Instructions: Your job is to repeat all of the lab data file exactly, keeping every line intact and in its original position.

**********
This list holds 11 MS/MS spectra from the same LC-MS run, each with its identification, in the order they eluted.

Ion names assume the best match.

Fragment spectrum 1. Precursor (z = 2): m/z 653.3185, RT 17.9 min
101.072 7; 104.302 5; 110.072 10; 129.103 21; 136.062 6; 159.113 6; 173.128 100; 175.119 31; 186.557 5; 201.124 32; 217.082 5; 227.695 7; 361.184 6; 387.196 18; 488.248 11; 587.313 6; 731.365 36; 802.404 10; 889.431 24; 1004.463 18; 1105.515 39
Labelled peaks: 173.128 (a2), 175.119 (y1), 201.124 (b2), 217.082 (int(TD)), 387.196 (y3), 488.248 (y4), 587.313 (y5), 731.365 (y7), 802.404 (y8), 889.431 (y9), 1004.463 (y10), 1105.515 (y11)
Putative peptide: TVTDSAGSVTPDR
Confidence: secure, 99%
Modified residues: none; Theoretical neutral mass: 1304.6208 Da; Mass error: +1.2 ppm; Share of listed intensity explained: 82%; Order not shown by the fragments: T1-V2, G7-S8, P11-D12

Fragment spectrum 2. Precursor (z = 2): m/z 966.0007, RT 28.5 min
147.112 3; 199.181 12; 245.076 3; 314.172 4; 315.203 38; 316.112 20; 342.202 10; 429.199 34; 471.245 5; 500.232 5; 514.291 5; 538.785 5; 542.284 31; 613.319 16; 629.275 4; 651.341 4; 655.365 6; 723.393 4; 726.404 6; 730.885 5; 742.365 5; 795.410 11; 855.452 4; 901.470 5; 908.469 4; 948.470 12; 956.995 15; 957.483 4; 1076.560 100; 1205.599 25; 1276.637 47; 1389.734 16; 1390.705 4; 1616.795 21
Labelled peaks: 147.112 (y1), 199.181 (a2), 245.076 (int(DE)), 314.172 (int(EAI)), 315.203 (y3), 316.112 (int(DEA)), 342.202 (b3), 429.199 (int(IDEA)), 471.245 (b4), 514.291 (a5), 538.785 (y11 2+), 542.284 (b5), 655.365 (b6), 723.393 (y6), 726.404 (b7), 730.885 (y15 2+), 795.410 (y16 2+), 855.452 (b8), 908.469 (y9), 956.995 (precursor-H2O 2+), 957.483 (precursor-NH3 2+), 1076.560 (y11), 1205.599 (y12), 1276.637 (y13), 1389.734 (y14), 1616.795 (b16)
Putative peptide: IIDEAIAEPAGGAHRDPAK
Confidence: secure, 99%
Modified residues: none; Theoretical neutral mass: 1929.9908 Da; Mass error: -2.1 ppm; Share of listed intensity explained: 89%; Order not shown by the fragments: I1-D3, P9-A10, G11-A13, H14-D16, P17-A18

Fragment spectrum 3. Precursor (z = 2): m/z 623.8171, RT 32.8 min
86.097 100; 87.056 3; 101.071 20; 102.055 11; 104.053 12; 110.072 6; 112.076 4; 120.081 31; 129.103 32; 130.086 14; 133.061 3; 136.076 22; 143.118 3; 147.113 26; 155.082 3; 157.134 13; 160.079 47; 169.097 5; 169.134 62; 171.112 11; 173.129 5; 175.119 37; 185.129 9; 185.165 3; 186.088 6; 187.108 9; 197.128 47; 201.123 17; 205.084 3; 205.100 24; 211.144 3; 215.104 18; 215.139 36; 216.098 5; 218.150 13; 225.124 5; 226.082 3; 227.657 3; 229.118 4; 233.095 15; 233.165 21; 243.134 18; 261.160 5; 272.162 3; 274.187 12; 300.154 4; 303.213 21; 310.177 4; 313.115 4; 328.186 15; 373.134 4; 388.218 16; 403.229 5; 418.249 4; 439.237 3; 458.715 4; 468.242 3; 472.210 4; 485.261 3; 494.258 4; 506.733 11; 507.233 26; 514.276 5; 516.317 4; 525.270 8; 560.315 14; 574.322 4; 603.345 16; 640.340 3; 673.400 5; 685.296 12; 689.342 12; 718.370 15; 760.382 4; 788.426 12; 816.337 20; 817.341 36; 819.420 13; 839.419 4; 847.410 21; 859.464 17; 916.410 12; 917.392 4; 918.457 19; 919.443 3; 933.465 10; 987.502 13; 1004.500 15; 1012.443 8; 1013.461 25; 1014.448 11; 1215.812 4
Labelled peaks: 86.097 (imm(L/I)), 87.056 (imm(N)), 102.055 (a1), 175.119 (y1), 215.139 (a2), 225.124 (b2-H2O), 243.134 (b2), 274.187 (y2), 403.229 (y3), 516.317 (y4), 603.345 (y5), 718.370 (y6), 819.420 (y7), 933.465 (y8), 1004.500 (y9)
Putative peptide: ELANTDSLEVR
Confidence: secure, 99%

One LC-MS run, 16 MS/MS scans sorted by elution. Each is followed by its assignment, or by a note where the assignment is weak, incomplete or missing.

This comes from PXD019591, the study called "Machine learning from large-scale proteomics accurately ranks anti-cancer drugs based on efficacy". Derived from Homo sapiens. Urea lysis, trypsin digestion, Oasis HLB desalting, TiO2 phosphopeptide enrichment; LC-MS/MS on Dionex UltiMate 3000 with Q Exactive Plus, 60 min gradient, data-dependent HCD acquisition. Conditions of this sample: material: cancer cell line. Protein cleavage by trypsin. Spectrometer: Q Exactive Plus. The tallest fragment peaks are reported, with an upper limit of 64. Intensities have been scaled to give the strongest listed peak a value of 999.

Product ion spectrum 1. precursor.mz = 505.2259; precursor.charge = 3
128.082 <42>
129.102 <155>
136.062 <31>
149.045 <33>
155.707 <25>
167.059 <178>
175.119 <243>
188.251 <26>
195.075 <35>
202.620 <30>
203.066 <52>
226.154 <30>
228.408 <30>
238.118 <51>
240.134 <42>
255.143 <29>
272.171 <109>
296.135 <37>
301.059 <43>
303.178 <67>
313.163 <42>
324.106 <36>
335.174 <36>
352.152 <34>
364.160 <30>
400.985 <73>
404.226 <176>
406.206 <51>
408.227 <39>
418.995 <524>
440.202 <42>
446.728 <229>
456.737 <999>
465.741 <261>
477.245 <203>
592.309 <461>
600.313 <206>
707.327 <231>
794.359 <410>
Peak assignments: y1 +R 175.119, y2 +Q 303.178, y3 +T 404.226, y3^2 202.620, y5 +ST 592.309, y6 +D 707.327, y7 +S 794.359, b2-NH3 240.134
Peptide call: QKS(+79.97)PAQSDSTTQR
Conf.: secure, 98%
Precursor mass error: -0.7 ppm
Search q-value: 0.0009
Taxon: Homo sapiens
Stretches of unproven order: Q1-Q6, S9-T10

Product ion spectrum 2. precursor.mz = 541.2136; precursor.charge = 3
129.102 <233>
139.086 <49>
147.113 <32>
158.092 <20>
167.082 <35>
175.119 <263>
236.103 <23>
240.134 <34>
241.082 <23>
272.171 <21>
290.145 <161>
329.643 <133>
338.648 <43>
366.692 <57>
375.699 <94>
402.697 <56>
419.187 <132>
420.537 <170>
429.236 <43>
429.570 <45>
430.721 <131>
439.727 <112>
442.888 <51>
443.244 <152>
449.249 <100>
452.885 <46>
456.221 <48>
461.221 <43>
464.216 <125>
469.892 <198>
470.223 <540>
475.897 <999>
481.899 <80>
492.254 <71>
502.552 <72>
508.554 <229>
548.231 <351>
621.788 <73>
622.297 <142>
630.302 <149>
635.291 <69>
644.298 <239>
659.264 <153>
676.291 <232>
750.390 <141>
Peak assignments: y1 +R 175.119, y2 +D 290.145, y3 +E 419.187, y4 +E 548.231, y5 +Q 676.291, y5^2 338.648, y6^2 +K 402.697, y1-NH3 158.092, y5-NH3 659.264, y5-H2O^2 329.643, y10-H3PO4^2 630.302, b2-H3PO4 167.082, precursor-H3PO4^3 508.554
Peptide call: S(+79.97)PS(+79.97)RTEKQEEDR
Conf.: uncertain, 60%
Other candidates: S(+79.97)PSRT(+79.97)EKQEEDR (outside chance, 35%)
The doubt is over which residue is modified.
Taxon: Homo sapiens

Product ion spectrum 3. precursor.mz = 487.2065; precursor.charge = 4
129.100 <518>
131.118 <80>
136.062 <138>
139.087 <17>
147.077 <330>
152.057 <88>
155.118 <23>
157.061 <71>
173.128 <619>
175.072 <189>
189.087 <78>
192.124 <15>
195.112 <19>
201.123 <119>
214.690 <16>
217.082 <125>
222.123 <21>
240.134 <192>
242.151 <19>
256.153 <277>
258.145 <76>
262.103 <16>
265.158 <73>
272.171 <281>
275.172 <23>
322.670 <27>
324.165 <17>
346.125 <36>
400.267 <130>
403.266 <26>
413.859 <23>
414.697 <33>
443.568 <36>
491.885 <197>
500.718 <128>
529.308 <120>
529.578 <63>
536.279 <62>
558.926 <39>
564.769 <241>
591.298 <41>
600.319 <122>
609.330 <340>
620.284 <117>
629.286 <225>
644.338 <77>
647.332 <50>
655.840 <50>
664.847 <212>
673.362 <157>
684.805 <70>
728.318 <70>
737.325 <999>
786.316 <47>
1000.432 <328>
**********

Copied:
This list holds 11 MS/MS spectra from the same LC-MS run, each with its identification, in the order they eluted.

Ion names assume the best match.

Fragment spectrum 1. Precursor (z = 2): m/z 653.3185, RT 17.9 min
101.072 7; 104.302 5; 110.072 10; 129.103 21; 136.062 6; 159.113 6; 173.128 100; 175.119 31; 186.557 5; 201.124 32; 217.082 5; 227.695 7; 361.184 6; 387.196 18; 488.248 11; 587.313 6; 731.365 36; 802.404 10; 889.431 24; 1004.463 18; 1105.515 39
Labelled peaks: 173.128 (a2), 175.119 (y1), 201.124 (b2), 217.082 (int(TD)), 387.196 (y3), 488.248 (y4), 587.313 (y5), 731.365 (y7), 802.404 (y8), 889.431 (y9), 1004.463 (y10), 1105.515 (y11)
Putative peptide: TVTDSAGSVTPDR
Confidence: secure, 99%
Modified residues: none; Theoretical neutral mass: 1304.6208 Da; Mass error: +1.2 ppm; Share of listed intensity explained: 82%; Order not shown by the fragments: T1-V2, G7-S8, P11-D12

Fragment spectrum 2. Precursor (z = 2): m/z 966.0007, RT 28.5 min
147.112 3; 199.181 12; 245.076 3; 314.172 4; 315.203 38; 316.112 20; 342.202 10; 429.199 34; 471.245 5; 500.232 5; 514.291 5; 538.785 5; 542.284 31; 613.319 16; 629.275 4; 651.341 4; 655.365 6; 723.393 4; 726.404 6; 730.885 5; 742.365 5; 795.410 11; 855.452 4; 901.470 5; 908.469 4; 948.470 12; 956.995 15; 957.483 4; 1076.560 100; 1205.599 25; 1276.637 47; 1389.734 16; 1390.705 4; 1616.795 21
Labelled peaks: 147.112 (y1), 199.181 (a2), 245.076 (int(DE)), 314.172 (int(EAI)), 315.203 (y3), 316.112 (int(DEA)), 342.202 (b3), 429.199 (int(IDEA)), 471.245 (b4), 514.291 (a5), 538.785 (y11 2+), 542.284 (b5), 655.365 (b6), 723.393 (y6), 726.404 (b7), 730.885 (y15 2+), 795.410 (y16 2+), 855.452 (b8), 908.469 (y9), 956.995 (precursor-H2O 2+), 957.483 (precursor-NH3 2+), 1076.560 (y11), 1205.599 (y12), 1276.637 (y13), 1389.734 (y14), 1616.795 (b16)
Putative peptide: IIDEAIAEPAGGAHRDPAK
Confidence: secure, 99%
Modified residues: none; Theoretical neutral mass: 1929.9908 Da; Mass error: -2.1 ppm; Share of listed intensity explained: 89%; Order not shown by the fragments: I1-D3, P9-A10, G11-A13, H14-D16, P17-A18

Fragment spectrum 3. Precursor (z = 2): m/z 623.8171, RT 32.8 min
86.097 100; 87.056 3; 101.071 20; 102.055 11; 104.053 12; 110.072 6; 112.076 4; 120.081 31; 129.103 32; 130.086 14; 133.061 3; 136.076 22; 143.118 3; 147.113 26; 155.082 3; 157.134 13; 160.079 47; 169.097 5; 169.134 62; 171.112 11; 173.129 5; 175.119 37; 185.129 9; 185.165 3; 186.088 6; 187.108 9; 197.128 47; 201.123 17; 205.084 3; 205.100 24; 211.144 3; 215.104 18; 215.139 36; 216.098 5; 218.150 13; 225.124 5; 226.082 3; 227.657 3; 229.118 4; 233.095 15; 233.165 21; 243.134 18; 261.160 5; 272.162 3; 274.187 12; 300.154 4; 303.213 21; 310.177 4; 313.115 4; 328.186 15; 373.134 4; 388.218 16; 403.229 5; 418.249 4; 439.237 3; 458.715 4; 468.242 3; 472.210 4; 485.261 3; 494.258 4; 506.733 11; 507.233 26; 514.276 5; 516.317 4; 525.270 8; 560.315 14; 574.322 4; 603.345 16; 640.340 3; 673.400 5; 685.296 12; 689.342 12; 718.370 15; 760.382 4; 788.426 12; 816.337 20; 817.341 36; 819.420 13; 839.419 4; 847.410 21; 859.464 17; 916.410 12; 917.392 4; 918.457 19; 919.443 3; 933.465 10; 987.502 13; 1004.500 15; 1012.443 8; 1013.461 25; 1014.448 11; 1215.812 4
Labelled peaks: 86.097 (imm(L/I)), 87.056 (imm(N)), 102.055 (a1), 175.119 (y1), 215.139 (a2), 225.124 (b2-H2O), 243.134 (b2), 274.187 (y2), 403.229 (y3), 516.317 (y4), 603.345 (y5), 718.370 (y6), 819.420 (y7), 933.465 (y8), 1004.500 (y9)
Putative peptide: ELANTDSLEVR
Confidence: secure, 99%

One LC-MS run, 16 MS/MS scans sorted by elution. Each is followed by its assignment, or by a note where the assignment is weak, incomplete or missing.

This comes from PXD019591, the study called "Machine learning from large-scale proteomics accurately ranks anti-cancer drugs based on efficacy". Derived from Homo sapiens. Urea lysis, trypsin digestion, Oasis HLB desalting, TiO2 phosphopeptide enrichment; LC-MS/MS on Dionex UltiMate 3000 with Q Exactive Plus, 60 min gradient, data-dependent HCD acquisition. Conditions of this sample: material: cancer cell line. Protein cleavage by trypsin. Spectrometer: Q Exactive Plus. The tallest fragment peaks are reported, with an upper limit of 64. Intensities have been scaled to give the strongest listed peak a value of 999.

Product ion spectrum 1. precursor.mz = 505.2259; precursor.charge = 3
128.082 <42>
129.102 <155>
136.062 <31>
149.045 <33>
155.707 <25>
167.059 <178>
175.119 <243>
188.251 <26>
195.075 <35>
202.620 <30>
203.066 <52>
226.154 <30>
228.408 <30>
238.118 <51>
240.134 <42>
255.143 <29>
272.171 <109>
296.135 <37>
301.059 <43>
303.178 <67>
313.163 <42>
324.106 <36>
335.174 <36>
352.152 <34>
364.160 <30>
400.985 <73>
404.226 <176>
406.206 <51>
408.227 <39>
418.995 <524>
440.202 <42>
446.728 <229>
456.737 <999>
465.741 <261>
477.245 <203>
592.309 <461>
600.313 <206>
707.327 <231>
794.359 <410>
Peak assignments: y1 +R 175.119, y2 +Q 303.178, y3 +T 404.226, y3^2 202.620, y5 +ST 592.309, y6 +D 707.327, y7 +S 794.359, b2-NH3 240.134
Peptide call: QKS(+79.97)PAQSDSTTQR
Conf.: secure, 98%
Precursor mass error: -0.7 ppm
Search q-value: 0.0009
Taxon: Homo sapiens
Stretches of unproven order: Q1-Q6, S9-T10

Product ion spectrum 2. precursor.mz = 541.2136; precursor.charge = 3
129.102 <233>
139.086 <49>
147.113 <32>
158.092 <20>
167.082 <35>
175.119 <263>
236.103 <23>
240.134 <34>
241.082 <23>
272.171 <21>
290.145 <161>
329.643 <133>
338.648 <43>
366.692 <57>
375.699 <94>
402.697 <56>
419.187 <132>
420.537 <170>
429.236 <43>
429.570 <45>
430.721 <131>
439.727 <112>
442.888 <51>
443.244 <152>
449.249 <100>
452.885 <46>
456.221 <48>
461.221 <43>
464.216 <125>
469.892 <198>
470.223 <540>
475.897 <999>
481.899 <80>
492.254 <71>
502.552 <72>
508.554 <229>
548.231 <351>
621.788 <73>
622.297 <142>
630.302 <149>
635.291 <69>
644.298 <239>
659.264 <153>
676.291 <232>
750.390 <141>
Peak assignments: y1 +R 175.119, y2 +D 290.145, y3 +E 419.187, y4 +E 548.231, y5 +Q 676.291, y5^2 338.648, y6^2 +K 402.697, y1-NH3 158.092, y5-NH3 659.264, y5-H2O^2 329.643, y10-H3PO4^2 630.302, b2-H3PO4 167.082, precursor-H3PO4^3 508.554
Peptide call: S(+79.97)PS(+79.97)RTEKQEEDR
Conf.: uncertain, 60%
Other candidates: S(+79.97)PSRT(+79.97)EKQEEDR (outside chance, 35%)
The doubt is over which residue is modified.
Taxon: Homo sapiens

Product ion spectrum 3. precursor.mz = 487.2065; precursor.charge = 4
129.100 <518>
131.118 <80>
136.062 <138>
139.087 <17>
147.077 <330>
152.057 <88>
155.118 <23>
157.061 <71>
173.128 <619>
175.072 <189>
189.087 <78>
192.124 <15>
195.112 <19>
201.123 <119>
214.690 <16>
217.082 <125>
222.123 <21>
240.134 <192>
242.151 <19>
256.153 <277>
258.145 <76>
262.103 <16>
265.158 <73>
272.171 <281>
275.172 <23>
322.670 <27>
324.165 <17>
346.125 <36>
400.267 <130>
403.266 <26>
413.859 <23>
414.697 <33>
443.568 <36>
491.885 <197>
500.718 <128>
529.308 <120>
529.578 <63>
536.279 <62>
558.926 <39>
564.769 <241>
591.298 <41>
600.319 <122>
609.330 <340>
620.284 <117>
629.286 <225>
644.338 <77>
647.332 <50>
655.840 <50>
664.847 <212>
673.362 <157>
684.805 <70>
728.318 <70>
737.325 <999>
786.316 <47>
1000.432 <328>